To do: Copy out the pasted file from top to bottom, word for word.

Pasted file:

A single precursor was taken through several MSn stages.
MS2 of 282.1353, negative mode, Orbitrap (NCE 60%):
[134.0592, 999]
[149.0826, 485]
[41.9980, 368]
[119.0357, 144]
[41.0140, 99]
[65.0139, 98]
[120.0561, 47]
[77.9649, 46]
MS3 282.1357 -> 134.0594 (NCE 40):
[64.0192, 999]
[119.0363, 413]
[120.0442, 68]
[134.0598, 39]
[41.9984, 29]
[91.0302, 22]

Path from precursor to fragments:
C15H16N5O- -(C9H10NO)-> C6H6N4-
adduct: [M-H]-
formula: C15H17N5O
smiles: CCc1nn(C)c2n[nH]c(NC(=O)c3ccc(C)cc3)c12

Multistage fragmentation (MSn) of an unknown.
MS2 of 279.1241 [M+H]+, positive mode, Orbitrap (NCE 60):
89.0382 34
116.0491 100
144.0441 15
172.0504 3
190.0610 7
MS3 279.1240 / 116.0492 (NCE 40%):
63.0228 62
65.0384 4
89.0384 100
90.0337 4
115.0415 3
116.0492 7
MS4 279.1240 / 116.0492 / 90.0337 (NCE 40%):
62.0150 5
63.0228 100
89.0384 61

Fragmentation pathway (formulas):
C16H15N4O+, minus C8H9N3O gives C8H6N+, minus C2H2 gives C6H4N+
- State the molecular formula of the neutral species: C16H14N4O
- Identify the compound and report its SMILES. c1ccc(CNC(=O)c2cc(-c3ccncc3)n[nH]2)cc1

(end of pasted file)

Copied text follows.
A single precursor was taken through several MSn stages.
MS2 of 282.1353, negative mode, Orbitrap (NCE 60%):
[134.0592, 999]
[149.0826, 485]
[41.9980, 368]
[119.0357, 144]
[41.0140, 99]
[65.0139, 98]
[120.0561, 47]
[77.9649, 46]
MS3 282.1357 -> 134.0594 (NCE 40):
[64.0192, 999]
[119.0363, 413]
[120.0442, 68]
[134.0598, 39]
[41.9984, 29]
[91.0302, 22]

Path from precursor to fragments:
C15H16N5O- -(C9H10NO)-> C6H6N4-
adduct: [M-H]-
formula: C15H17N5O
smiles: CCc1nn(C)c2n[nH]c(NC(=O)c3ccc(C)cc3)c12

Multistage fragmentation (MSn) of an unknown.
MS2 of 279.1241 [M+H]+, positive mode, Orbitrap (NCE 60):
89.0382 34
116.0491 100
144.0441 15
172.0504 3
190.0610 7
MS3 279.1240 / 116.0492 (NCE 40%):
63.0228 62
65.0384 4
89.0384 100
90.0337 4
115.0415 3
116.0492 7
MS4 279.1240 / 116.0492 / 90.0337 (NCE 40%):
62.0150 5
63.0228 100
89.0384 61

Fragmentation pathway (formulas):
C16H15N4O+, minus C8H9N3O gives C8H6N+, minus C2H2 gives C6H4N+
- State the molecular formula of the neutral species: C16H14N4O
- Identify the compound and report its SMILES. c1ccc(CNC(=O)c2cc(-c3ccncc3)n[nH]2)cc1